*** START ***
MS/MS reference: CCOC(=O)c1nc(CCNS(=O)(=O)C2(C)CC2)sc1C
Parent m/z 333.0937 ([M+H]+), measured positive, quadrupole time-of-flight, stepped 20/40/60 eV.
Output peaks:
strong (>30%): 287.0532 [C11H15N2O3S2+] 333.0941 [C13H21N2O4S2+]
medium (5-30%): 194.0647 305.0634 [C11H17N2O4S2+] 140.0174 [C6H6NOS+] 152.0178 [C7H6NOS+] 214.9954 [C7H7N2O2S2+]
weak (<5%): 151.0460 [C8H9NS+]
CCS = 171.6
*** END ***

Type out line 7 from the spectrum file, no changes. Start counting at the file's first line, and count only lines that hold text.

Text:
CCS = 171.6